Eat Regularly When Drinking
Eating a good meal with protein and complex carbohydrates before you drink is important because it keeps alcohol from reaching an empty stomach, which can lead to quick intoxication. Along with eating a good meal, snacking while you drink and eating something light after you’re done can help to keep your body from breaking down and becoming damaged, especially if you drink more than once or twice per week. It’s also important to eat a light, healthy breakfast when you wake up in the morning after drinking to help your body restore any nutrients you may have lost.
Drink Plenty of Water
Food is important for keeping your body healthy, but water is just as important since alcohol can quickly dehydrate you. Before you drink, try to drink a good amount of water – 12 to 18 ounces is pretty much a minimum. You also need to drink water along with alcoholic beverages. Most experts recommend a glass of water for every drink. Try to grab a fresh glass of water whenever you get a drink. Follow any drinking with a glass or two of water before bed to help your body rehydrate.
Skip the Sugary Drinks
Drinks that have a lot of sugar in them can make dehydration worse, and the sweet taste can mask the amount of alcohol you’re consuming, which could lead to drinking more than you planned. Stick to mixers that don’t have too much sugar in them like low-calorie fruit juice or a mixture of juice and club soda, or stick to wine and beer. You should also avoid using too many carbonated beverages as mixers since the carbonation may actually increase how fast your body absorbs the alcohol. Caffeinated drinks that are carbonated like energy drinks and soda are the worse since they’re loaded with sugar, carbonation, and caffeine, which can also have a dehydrating effect on the body.
Stick to a Schedule
College parties can go on for hours, and if you’re having fun with your friends, you may be out pretty late on the weekends. If you have a drink in your hand the whole time, you may end up drinking way too much and feeling the effects the next day. Instead, try to set a rough schedule for yourself. Have a drink over the course of an hour with a snack and follow it with a glass of water. Talk to friends before you get that new drink. That way you’ll be consuming far fewer drinks over the course of a long evening.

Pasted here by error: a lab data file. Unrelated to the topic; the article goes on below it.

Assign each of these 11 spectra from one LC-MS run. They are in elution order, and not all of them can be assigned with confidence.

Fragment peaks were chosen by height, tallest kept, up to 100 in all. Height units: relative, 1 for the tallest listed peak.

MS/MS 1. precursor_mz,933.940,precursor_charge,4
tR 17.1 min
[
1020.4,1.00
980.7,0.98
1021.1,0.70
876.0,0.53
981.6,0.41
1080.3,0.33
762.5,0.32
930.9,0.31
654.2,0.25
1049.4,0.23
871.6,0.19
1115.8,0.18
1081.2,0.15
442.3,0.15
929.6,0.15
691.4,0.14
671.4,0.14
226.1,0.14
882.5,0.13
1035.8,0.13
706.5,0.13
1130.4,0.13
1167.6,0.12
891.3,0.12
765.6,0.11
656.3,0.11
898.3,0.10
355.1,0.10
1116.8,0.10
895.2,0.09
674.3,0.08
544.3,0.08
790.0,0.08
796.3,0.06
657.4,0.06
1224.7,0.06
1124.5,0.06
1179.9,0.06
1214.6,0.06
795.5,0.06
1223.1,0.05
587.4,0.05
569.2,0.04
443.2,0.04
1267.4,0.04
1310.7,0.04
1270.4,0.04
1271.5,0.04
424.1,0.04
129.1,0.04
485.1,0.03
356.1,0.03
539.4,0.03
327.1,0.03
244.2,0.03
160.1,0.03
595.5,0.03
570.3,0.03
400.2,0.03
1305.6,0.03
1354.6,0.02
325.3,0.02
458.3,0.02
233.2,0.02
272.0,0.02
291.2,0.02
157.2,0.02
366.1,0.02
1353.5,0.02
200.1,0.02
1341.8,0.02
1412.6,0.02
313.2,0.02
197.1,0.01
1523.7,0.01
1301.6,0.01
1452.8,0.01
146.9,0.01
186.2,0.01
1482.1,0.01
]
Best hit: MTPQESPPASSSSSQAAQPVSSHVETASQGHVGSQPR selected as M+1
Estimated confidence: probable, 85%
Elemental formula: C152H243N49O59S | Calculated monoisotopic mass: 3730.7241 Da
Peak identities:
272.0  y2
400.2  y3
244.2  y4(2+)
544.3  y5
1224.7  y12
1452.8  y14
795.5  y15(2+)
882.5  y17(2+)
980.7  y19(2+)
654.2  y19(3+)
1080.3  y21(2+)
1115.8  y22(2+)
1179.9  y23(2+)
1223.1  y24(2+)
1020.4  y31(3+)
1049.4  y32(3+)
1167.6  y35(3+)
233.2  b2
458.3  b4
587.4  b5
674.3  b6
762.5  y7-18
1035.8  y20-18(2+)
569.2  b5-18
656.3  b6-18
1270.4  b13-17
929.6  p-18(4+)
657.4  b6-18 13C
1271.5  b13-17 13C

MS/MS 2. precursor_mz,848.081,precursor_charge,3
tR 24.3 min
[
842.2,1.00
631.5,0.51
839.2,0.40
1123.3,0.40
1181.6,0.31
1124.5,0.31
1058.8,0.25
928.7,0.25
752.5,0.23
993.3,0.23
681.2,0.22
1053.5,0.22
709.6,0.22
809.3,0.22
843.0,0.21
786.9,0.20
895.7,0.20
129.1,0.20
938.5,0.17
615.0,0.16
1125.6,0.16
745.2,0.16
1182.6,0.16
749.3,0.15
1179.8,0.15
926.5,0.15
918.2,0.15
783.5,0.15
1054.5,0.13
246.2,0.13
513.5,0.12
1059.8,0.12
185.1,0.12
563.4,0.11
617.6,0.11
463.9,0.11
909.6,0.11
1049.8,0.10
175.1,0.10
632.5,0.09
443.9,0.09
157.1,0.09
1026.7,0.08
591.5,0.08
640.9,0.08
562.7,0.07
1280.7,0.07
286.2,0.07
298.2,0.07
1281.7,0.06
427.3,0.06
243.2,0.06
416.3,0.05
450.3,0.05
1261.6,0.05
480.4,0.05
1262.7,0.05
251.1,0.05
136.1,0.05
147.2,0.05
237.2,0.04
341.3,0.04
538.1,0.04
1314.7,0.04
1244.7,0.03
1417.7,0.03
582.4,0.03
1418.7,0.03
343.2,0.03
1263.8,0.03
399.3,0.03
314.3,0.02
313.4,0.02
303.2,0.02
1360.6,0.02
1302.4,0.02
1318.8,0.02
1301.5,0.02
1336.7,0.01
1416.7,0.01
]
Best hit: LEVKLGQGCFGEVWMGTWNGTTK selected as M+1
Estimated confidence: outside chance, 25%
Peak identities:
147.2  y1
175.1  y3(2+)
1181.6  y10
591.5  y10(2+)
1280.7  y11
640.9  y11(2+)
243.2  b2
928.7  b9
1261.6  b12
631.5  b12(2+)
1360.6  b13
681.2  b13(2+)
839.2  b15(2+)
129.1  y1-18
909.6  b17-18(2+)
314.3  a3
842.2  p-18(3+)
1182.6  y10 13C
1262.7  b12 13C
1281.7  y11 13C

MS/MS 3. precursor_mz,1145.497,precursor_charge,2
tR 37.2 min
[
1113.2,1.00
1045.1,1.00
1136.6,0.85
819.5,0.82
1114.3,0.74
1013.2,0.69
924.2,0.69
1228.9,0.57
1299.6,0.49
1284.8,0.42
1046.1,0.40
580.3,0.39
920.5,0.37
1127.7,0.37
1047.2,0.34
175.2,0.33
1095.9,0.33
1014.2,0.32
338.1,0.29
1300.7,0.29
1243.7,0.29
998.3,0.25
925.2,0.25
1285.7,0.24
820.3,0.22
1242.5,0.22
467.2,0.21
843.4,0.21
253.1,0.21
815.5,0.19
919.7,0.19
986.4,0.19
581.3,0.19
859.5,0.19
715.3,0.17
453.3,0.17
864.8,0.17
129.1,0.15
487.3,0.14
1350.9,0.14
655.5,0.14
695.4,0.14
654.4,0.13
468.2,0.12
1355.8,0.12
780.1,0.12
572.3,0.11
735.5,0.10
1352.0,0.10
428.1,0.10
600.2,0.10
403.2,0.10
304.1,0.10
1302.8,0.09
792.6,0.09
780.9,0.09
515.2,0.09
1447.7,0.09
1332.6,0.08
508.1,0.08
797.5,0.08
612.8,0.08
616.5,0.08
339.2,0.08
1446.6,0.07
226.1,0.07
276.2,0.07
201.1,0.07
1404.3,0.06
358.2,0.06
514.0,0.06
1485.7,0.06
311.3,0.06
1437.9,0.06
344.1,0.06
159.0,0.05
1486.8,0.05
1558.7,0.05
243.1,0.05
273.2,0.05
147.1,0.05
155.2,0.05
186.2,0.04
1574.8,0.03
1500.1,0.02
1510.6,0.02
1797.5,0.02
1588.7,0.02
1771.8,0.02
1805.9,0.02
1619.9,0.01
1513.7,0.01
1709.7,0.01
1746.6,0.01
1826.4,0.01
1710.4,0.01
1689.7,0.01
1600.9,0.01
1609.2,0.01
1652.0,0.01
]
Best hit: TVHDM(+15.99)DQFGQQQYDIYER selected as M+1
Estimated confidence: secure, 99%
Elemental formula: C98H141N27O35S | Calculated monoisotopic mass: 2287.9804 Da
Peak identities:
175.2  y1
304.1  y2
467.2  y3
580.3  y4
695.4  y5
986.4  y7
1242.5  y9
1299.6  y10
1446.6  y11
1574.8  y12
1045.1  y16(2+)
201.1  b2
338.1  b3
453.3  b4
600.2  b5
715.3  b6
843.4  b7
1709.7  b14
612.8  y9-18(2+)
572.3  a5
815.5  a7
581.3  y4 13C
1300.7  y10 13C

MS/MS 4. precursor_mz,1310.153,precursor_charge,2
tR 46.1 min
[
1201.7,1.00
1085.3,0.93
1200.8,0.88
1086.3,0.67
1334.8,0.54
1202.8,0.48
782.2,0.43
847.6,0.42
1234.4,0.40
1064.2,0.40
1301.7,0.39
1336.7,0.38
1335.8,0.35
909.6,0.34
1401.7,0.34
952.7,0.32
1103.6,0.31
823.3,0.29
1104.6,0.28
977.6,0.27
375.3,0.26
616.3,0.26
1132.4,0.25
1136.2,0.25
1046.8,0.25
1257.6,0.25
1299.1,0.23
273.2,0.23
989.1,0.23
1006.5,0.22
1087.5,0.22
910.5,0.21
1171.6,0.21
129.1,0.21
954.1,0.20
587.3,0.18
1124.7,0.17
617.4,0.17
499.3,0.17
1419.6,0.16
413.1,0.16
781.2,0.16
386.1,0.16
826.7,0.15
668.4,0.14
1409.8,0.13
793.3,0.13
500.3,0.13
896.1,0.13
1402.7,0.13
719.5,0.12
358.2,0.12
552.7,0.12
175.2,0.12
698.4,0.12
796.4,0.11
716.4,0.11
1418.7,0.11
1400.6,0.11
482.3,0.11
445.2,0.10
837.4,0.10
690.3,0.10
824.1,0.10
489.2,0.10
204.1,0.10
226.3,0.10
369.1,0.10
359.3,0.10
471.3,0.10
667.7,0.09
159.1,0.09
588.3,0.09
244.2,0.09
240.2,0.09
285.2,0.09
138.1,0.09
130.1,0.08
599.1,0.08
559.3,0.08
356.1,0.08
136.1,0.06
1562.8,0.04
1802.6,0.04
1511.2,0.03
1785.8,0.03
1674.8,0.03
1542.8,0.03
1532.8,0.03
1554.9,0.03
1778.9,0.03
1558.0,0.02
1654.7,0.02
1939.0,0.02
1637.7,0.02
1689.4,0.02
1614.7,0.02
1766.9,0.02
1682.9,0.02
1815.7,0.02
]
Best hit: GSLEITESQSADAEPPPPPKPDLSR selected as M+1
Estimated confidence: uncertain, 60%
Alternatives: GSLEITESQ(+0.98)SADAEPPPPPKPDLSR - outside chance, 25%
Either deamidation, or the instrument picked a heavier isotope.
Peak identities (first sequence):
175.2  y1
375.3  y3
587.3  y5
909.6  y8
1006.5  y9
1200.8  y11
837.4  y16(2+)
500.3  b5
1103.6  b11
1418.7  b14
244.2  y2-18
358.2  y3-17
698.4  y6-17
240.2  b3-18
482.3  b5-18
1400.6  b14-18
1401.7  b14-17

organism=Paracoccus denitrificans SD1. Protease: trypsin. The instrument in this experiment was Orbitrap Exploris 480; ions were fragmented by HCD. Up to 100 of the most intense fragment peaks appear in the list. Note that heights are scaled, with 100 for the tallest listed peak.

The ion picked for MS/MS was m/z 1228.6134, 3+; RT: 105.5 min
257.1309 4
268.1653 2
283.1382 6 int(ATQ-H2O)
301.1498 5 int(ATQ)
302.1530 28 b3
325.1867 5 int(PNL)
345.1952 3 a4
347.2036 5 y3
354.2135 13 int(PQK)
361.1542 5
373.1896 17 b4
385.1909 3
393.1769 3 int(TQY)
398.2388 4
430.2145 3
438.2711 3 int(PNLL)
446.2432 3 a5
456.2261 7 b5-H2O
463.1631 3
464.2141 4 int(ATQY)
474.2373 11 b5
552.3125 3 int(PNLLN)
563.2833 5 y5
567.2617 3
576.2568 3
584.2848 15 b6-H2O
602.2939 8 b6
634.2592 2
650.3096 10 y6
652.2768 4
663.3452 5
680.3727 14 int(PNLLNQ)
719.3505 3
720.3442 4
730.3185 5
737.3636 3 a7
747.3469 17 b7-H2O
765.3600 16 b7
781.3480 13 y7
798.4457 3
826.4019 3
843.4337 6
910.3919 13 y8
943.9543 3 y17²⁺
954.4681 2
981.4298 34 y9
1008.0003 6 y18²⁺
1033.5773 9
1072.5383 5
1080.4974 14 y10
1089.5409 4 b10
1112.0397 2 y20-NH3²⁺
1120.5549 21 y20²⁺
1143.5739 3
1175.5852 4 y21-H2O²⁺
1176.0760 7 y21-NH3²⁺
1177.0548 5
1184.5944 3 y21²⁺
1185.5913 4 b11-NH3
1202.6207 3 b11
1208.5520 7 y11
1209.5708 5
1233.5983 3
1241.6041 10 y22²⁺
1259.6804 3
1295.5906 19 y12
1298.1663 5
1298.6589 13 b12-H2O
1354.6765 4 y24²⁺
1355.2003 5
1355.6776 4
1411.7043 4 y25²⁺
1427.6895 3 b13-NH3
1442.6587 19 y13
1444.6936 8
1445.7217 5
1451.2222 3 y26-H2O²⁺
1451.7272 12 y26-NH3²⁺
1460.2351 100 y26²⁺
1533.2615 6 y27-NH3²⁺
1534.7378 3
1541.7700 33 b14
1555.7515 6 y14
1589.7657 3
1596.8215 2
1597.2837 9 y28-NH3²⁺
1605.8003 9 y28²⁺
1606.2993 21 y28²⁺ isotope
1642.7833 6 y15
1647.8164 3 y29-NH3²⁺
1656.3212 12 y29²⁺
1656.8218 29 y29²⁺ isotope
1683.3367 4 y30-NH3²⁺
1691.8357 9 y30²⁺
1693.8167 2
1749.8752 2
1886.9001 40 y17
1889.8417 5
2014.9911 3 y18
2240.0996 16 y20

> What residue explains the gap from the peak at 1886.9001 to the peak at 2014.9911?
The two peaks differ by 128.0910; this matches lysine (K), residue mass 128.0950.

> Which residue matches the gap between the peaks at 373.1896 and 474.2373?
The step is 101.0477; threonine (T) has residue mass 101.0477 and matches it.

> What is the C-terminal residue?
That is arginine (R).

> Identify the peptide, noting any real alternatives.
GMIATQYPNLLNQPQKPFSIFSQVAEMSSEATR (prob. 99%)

Make Your Own Drinks
At college parties there isn’t usually a bartender, so you’ll likely be making your own drinks. When you do, limit yourself to one shot of alcohol per drink, and make sure the drink isn’t excessively large. A single shot is 1 1/2-ounces, and an alcoholic beverage should only be about eight-ounces in volume. While you may not have a measuring cup available, you can probably estimate how much 1-cup is. You should also avoid filling your glass to the top with a mixer since this could practically make the taste of alcohol disappear. You don’t want to forget that you’re drinking alcohol because you added a ton of fruit juice – that can result in drinking too much over the course of a night since you might think you aren’t feeling the effects. Stick to a standard drink size.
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Dana Douglas is a nurse practitioner and guest author at Top Colleges Online, where she contributed to the guide to the Top Online Schools for Nursing Degrees.